Whilst looking at the Pictish Stone in this churchyard I had to take a look at the unusual headstones, including a series of tablestones.
I am always curious to see what symbols have been used on the headstones. Here the hourglass is used which symbolises a short life or swiftness of time. The cross and skulls as well as angel wings are common. But my favourite was the pressing iron and shears that indicate the grave was that of a tailor.
Sometimes the dates indicate some illness struck a family; above the two children died within a month of each other. The son only 4 days short of his 7th birthday and his sister not even 5½ years old. What illness struck them down? Measles? Smallpox? Influenza?
The grounds of this cemetery appear to be well looked after, the grass is short and the area around the stones is cleared, but it is sad to see some of the old headstones broken and discarded, some in piles, others propped up against the walls of the ruined church. Lichens and moss make some of them illegible.
A war grave stands proud in the cemetery. Though it too raises questions. How did the young soldier die? And what is 3/5th Black Watch? ¹
When we take such great care to protect one ancient stone (the Pictish Stone) we also need to protect stones that in the future would also relate our history.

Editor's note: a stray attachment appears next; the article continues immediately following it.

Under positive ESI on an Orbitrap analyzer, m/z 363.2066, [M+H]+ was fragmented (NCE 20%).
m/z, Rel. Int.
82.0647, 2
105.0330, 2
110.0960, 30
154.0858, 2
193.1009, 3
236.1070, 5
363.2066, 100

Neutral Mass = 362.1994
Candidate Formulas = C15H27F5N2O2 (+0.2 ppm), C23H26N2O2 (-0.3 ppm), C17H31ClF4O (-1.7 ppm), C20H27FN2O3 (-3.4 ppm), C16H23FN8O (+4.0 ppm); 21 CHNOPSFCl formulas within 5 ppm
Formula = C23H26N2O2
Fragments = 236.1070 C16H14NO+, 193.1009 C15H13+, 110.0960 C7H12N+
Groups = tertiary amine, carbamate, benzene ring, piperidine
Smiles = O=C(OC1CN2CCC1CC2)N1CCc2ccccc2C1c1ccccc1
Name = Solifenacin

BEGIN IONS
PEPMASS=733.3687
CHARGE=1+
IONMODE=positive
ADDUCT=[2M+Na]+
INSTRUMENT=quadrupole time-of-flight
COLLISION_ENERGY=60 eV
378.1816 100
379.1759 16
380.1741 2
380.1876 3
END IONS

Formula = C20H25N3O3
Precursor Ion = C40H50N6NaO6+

¹3/4th, 3/5th, 3/6th and 3/7th Battalions Formed at home bases in March and April 1915. All moved to Bridge of Earn and later in 1915 to Ripon. 8 April 1916 : renamed 4th to 7th Reserve Bns; on 1 September 1916 4th absorbed all others. Moved to Edinburgh in May 1918.
Whilst on the way to visit Glamis Castle in Scotland last year, we took the chance to stop off at Eassie Old Church which is about 2 miles away. There was a specific reason for doing so as it is the site of a Pictish Stone
The Eassie Cross Slab stands 2.02m high by 1.01m wide. It was found in the burn that flows past the churchyard in about 1850. Today it stands within the east end of the shell of the Old Parish Church, displayed within a transparent shelter which protects the stone from the weather. The front of the cross slab is largely covered by a very finely carved and detailed cross.
It is thought to have been carved in 700s or 800s.
The interior of the cross is filled with intricate interlaced patterns. In the four corners are a four-winged angel, mirrored in the opposite corner though this one is extensively damaged. At the bottom left is a hunter wearing a cloak and carrying a shield and a spear and opposite are a series of animals including a stag and a hound.
The rear side is more eroded and damaged, but several carvings can still be identified.
At the top left is a mythical beast ‘elephant’ and two disks along with a Z-rod. Both of these are Pictish symbols. Below this are three men in cloaks, knee-length tunics and carrying staffs. And below the men are three cows, one of which appears to be wearing a cow bell. Top right is another Pict wearing a tunic and carrying a staff or spear next to a potted tree. The bottom right is badly damaged but could contain a horseshoe in the centre.